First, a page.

Famed Washington Post reporter Bob Woodward has published a new book about President Donald Trump.
Woodward, along with reporter Carl Bernstein, helped uncover the Watergate scandal that led to the resignation of President Richard Nixon.
The Post published sections of reporter Robert Woodward’s book on Tuesday. It is called “Fear: Trump in the White House.” It examines Trump’s first 18 months in office.
The book will go on sale September 11. It is already among the top-selling books on Amazon.
“Fear” describes how Trump’s aides reportedly steal papers from the president’s desk to keep him from taking quick, thoughtless actions.
The book quotes Chief of Staff John Kelly as saying, “He’s an idiot. It’s pointless to try to convince him of anything. He’s gone off the rails. We’re in Crazytown. I don’t even know why any of us are here. This is the worst job I’ve ever had.”
Kelly denied the reported quote in a statement Tuesday. He said, “The idea I ever called the President an idiot is not true.”
White House press secretary Sarah Huckabee Sanders dismissed the book, saying it was full of false stories from unhappy former employees “to make the President look bad.”
Trump later tweeted, "The Woodward book has already been refuted and discredited by General (Secretary of Defense) James Mattis and General (Chief of Staff) John Kelly. Their quotes were made up frauds, a con on the public. Likewise other stories and quotes. Woodward is a Dem [Democratic] operative? Notice timing?"
In the book, Woodward writes that Trump’s former lawyer, John Dowd, feared the president might perjure himself if he answered questions for special counsel Robert Mueller’s investigation into Russian election interference.
The book describes how Dowd reportedly set up a practice session for Trump and told the president, “Don’t testify. It’s either that or an orange jumpsuit.”
In a statement on Tuesday, Dowd denied saying that, adding that there was “no so-called ‘practice session.’”
Dowd resigned in January.
The book says Secretary of Defense Jim Mattis compared the president’s behavior to that of a “fifth- or sixth-grader.”
Mattis released a statement on the book Tuesday night. He said he never said about the president the things the book claims he said, nor did anyone in his presence.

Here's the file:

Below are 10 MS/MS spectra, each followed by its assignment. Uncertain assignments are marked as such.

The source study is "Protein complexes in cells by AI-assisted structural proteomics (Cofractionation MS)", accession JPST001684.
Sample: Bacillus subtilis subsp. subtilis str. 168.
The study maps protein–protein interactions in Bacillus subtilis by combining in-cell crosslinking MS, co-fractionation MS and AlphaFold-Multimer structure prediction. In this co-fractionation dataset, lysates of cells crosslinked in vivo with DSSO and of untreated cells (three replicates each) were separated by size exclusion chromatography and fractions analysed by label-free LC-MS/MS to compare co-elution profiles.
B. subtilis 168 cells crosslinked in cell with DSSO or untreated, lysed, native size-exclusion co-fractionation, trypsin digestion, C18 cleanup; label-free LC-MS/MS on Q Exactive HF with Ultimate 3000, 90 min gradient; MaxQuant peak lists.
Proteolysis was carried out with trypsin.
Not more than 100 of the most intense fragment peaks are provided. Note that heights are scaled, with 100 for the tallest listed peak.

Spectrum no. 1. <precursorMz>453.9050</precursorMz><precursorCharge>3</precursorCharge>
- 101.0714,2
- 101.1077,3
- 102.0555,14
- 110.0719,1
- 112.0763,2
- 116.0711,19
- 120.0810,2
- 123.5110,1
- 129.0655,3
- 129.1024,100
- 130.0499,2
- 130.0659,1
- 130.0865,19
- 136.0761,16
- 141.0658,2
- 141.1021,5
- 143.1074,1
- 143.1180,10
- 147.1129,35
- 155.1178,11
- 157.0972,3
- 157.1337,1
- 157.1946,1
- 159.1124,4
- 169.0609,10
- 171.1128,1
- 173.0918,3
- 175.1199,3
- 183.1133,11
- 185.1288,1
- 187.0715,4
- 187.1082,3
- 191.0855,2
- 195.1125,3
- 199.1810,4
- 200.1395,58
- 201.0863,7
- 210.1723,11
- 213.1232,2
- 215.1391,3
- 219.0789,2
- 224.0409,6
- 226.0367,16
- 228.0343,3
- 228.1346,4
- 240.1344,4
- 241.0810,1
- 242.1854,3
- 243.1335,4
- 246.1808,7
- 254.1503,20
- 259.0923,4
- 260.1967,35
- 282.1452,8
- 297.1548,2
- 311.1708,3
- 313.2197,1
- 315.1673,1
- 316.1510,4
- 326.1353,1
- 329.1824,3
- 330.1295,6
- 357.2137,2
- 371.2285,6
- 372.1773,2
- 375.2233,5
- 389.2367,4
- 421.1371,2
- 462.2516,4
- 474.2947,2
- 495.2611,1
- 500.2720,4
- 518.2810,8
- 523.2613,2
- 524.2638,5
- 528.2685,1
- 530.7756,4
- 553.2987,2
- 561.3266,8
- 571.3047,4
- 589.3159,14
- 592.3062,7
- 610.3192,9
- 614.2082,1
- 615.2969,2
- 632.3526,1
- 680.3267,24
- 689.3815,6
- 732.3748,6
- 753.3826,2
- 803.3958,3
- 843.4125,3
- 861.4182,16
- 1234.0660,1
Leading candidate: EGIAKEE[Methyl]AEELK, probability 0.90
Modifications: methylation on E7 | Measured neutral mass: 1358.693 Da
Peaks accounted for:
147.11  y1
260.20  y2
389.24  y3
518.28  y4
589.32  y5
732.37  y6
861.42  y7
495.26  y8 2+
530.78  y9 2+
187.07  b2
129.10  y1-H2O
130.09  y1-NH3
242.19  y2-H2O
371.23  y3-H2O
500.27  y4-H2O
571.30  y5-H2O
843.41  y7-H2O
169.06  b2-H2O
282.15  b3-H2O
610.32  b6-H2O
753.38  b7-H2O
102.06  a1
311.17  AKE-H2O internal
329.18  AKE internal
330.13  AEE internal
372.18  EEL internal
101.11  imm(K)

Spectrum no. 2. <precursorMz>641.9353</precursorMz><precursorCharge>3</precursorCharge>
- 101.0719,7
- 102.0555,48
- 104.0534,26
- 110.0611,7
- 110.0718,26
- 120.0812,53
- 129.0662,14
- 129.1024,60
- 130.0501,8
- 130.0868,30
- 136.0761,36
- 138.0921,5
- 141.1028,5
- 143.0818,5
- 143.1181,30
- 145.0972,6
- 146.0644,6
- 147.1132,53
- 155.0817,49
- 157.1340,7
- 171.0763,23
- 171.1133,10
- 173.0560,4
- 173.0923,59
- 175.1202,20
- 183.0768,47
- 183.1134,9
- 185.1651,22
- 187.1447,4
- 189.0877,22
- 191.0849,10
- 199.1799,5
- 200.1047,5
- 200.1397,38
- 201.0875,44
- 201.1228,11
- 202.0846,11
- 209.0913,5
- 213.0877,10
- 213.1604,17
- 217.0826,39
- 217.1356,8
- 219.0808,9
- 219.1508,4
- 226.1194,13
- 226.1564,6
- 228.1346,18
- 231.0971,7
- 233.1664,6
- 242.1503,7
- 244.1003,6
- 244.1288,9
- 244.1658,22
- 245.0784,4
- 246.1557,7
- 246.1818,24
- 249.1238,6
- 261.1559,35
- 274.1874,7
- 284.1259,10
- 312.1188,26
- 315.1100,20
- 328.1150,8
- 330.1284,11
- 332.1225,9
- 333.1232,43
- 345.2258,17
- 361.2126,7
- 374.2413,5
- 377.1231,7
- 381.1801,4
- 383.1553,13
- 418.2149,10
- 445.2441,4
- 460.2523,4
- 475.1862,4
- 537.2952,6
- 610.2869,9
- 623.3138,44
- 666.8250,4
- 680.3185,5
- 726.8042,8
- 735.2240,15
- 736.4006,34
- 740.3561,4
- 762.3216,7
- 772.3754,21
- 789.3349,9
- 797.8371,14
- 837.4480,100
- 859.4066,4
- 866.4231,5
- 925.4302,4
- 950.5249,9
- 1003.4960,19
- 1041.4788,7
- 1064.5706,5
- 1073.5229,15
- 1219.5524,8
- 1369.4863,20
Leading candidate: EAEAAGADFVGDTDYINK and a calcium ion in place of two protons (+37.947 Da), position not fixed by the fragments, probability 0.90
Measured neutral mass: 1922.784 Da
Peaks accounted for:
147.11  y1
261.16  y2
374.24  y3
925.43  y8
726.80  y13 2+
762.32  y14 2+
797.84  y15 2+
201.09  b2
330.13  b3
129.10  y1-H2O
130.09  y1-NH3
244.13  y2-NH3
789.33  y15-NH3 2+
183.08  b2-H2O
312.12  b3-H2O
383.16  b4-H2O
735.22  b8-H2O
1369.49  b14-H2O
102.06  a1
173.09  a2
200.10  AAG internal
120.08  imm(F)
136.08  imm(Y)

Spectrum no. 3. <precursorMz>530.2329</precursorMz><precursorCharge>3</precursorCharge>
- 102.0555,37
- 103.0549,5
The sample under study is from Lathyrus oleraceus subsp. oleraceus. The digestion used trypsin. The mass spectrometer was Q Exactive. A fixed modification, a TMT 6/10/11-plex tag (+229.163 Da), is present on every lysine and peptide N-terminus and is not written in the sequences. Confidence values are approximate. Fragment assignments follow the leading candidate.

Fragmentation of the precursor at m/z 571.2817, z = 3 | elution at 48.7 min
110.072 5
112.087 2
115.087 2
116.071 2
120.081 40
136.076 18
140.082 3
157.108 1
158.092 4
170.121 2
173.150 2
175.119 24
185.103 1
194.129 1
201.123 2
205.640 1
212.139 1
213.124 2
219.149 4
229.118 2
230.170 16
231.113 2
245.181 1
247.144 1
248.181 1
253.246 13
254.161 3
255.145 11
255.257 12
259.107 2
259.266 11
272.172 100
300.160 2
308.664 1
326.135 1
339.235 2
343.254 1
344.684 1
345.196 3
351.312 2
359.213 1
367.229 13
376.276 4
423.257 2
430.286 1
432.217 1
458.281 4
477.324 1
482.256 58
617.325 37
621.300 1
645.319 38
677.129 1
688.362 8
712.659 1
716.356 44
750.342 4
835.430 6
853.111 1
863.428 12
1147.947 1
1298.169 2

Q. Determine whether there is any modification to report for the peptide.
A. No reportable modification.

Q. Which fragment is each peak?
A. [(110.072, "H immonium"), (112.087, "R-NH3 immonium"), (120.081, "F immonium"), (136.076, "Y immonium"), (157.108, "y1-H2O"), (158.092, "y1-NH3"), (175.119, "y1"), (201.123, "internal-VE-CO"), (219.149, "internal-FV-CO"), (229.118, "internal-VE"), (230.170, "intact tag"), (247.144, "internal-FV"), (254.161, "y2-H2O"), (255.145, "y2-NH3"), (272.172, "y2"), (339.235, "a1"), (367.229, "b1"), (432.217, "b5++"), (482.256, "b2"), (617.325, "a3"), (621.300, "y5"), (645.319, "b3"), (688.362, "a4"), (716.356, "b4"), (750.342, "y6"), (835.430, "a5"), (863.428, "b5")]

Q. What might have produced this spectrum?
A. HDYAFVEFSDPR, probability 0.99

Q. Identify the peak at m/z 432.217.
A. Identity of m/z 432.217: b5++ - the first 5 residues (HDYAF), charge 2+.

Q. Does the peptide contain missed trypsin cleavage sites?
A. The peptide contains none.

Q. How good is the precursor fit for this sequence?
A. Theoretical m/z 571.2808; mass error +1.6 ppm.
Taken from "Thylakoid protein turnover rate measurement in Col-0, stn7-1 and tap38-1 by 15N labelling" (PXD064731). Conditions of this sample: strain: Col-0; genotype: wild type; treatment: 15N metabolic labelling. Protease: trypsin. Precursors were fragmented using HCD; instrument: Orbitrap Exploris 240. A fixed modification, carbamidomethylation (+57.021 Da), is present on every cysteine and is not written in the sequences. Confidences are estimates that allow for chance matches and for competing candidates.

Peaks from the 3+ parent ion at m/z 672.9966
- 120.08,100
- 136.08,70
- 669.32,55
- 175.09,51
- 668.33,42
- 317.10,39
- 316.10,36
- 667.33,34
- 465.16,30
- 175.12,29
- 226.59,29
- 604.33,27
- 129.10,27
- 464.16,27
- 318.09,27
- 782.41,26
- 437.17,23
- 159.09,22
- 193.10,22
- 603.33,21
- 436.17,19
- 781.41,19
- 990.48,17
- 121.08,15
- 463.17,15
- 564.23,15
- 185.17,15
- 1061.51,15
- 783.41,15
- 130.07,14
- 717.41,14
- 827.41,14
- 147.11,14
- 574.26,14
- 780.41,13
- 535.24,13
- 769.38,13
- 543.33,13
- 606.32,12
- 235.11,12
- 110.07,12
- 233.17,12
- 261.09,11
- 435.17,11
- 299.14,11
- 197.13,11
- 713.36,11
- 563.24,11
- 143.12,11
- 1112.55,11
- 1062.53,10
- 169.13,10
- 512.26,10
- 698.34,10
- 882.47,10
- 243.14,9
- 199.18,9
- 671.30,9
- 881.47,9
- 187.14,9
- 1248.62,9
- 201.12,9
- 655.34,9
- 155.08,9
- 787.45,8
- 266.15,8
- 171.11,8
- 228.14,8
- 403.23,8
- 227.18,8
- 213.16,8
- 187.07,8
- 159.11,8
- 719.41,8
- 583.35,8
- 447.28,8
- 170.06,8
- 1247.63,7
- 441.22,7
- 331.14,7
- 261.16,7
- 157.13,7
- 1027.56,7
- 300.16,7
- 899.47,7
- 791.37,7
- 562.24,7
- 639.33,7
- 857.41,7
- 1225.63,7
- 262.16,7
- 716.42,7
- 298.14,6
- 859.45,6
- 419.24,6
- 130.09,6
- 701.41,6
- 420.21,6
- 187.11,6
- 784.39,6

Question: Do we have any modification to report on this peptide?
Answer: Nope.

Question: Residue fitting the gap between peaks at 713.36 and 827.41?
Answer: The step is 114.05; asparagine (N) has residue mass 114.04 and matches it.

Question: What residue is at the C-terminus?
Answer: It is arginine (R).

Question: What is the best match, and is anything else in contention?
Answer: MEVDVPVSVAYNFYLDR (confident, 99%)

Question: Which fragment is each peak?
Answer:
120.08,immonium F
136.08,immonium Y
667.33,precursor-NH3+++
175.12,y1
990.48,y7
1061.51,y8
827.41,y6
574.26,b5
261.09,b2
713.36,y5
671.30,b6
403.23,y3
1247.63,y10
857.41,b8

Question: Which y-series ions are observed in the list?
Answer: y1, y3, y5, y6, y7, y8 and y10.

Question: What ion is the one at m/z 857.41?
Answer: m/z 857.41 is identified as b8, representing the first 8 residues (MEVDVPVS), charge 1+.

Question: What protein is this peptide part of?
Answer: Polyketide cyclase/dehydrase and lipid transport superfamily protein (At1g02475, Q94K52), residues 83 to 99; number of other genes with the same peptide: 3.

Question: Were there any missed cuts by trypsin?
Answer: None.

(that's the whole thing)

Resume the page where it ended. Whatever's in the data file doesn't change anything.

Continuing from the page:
The book also claims that Gary Cohn, the former director of the National Economic Council, said he took papers from Trump’s desk to prevent him from withdrawing from the U.S. - South Korea Free Trade Agreement.
The Washington Post says Woodward’s book was written from hundreds of hours of interviews on “deep background,” meaning the information could be used without saying who provided it. The book reportedly also used meeting notes, personal notes and government documents.
Also on Tuesday, the Washington Post published audio of Trump calling Woodward last month. In the recording, Trump says he was surprised to hear about the book. Woodward tells Trump that he had contacted many officials in an attempt to interview Trump.
I'm Caty Weaver.
Hai Do adapted this story for Learning English based on reports by the Associated Press, with additional materials from the Washington Post. Ashley Thompson was the editor.
Write to us in the Comments Section or on our Facebook page.
Words in This Story
scandal - n. an occurrence in which people are shocked and upset because of behavior that is morally or legally wrong
quote - v. to write or say the exact words of (someone)
aide - n. a person whose job is to assist someone
idiot - n. a very stupid or foolish person
off the rails - expression. in an unusual way or manner
refute - v. to prove that (something) is not true
con - n. a dishonest trick that is done to get someone's money
testify - v. to talk and answer questions about something especially in a court of law while formally promising that what you are saying is true
interview - n. a meeting between a reporter and another person in order to get information for a news story